My goal is to lead a translational research group focused on breast cancer prevention. The Career Development Award to Promote Diversity (K22) will allow me to gain additional research training in the areas of human breast pre-malignancy and to gather the critical preliminary data that will be the foundation of my future proposals as I pursue an independent research position. Upon receipt of this prestigious award, I anticipate securing a position within two years and pursuing independent funding such as an RO1. During the first year of the award period, I will focus on my training as a translational researcher by taking the Introduction to Clinical and Translational Cancer Research Course and by participating in the Breast Cancer Working group, a meeting designed to the bring bench scientists, clinical investigators, patient care personnel, and public health researchers together to determine collaborative research directions and to obtain a major goal - the eradication of breast cancer. To develop my leadership and management skills as I prepare to lead my own independent research group, I will participate in the Professional Development Series offered throughout the year. I will meet weekly with my mentors to discuss my research progress, potential funding opportunities, and my search for an independent position. During my second year I plan to pursue independent funding and apply for faculty positions. I anticipate having gathered sufficient data from the experiments proposed below to provide a solid foundation for my own research program. This, along with the funding already in place by the K22, should place me in a strong position as I begin applying for faculty positions. Ductal carcinoma in situ (DCIS) is a non-invasive cancer lesion that progresses to invasive cancer approximately half the time. The ability to predict DCIS malignant progression could significantly improve patient treatment and survival. However, we are not currently able to distinguish those DCIS lesions with invasion potential. Studies have identified a subpopulation of cells within breast cancer lesions which appear to drive metastasis and epithelial-mesenchymal transition (EMT). These tumor initiating or cancer stem cells share many of the properties of their normal stem cell counterparts such as long term self-renewal potential. Additionally, several groups recently demonstrated that ovarian steroid hormones indirectly influencing mammary stem cell numbers and cancer progression. The objective of this application is to characterize the steroid hormone paracrine signaling pathways involved in aberrant stem cell self-renewal and invasion which have potential for development of subtype-specific therapies. Our hypothesis is that the risk for DCIS malignant progression is determined by the aberrant self-renewal pathways in DCIS tumor initiating cell populations. In vitro assays of self-renewal and invasion potential, and a novel in vivo method recently developed by our laboratory, the MIND (mouse intraductal) model, will be utilized in this proposal to test our hypothesis. The MIND technique is a xenograft model of human DCIS in which primary human DCIS cells are engrafted intraductally into mammary glands of immunodeficient mice. This model mimics DCIS in vivo in the mouse to the closest condition that it is found in the human since DCIS initiates inside the ducts. Therefore the mammary ducts provide a natural microenvironment for DCIS cell growth.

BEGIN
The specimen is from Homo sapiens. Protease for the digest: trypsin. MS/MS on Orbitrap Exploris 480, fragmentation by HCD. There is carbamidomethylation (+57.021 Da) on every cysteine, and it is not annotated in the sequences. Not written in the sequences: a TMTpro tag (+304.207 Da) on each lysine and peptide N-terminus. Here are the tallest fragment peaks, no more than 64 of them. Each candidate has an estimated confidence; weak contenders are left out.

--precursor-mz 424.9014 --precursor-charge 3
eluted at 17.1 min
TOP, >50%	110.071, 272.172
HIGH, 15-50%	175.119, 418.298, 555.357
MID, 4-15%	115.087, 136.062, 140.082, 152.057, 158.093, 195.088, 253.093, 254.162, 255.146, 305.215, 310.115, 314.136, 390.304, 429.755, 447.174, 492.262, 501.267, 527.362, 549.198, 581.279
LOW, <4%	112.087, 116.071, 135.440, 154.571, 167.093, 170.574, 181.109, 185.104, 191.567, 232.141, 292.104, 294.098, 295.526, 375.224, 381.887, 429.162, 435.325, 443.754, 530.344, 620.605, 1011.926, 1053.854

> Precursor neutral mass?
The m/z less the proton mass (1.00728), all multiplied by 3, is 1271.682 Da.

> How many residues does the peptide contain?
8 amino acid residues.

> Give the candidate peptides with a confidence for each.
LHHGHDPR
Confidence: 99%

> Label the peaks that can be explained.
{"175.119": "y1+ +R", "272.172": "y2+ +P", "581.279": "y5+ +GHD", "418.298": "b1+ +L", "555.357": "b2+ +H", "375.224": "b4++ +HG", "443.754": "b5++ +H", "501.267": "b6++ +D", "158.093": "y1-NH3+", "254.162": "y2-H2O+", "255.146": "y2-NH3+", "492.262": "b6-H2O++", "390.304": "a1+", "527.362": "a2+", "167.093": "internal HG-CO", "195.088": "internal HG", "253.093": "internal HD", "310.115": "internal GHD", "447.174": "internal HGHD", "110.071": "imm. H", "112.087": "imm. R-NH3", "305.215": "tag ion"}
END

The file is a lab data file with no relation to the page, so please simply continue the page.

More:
Specific Aim 1 is to identify and characterize the stem cell population's role in growth and invasion potential among DCIS subtypes in vivo and in vitro. Primary human cells of each DCIS subtype (Luminal A &B, basal, and HER2 over expressing) will be used to examine self-renewal ability, invasion potential, and the epithelial mesenchymal transition (EMT) phenotype of potential stem cell populations using both in vivo and in vitro techniques.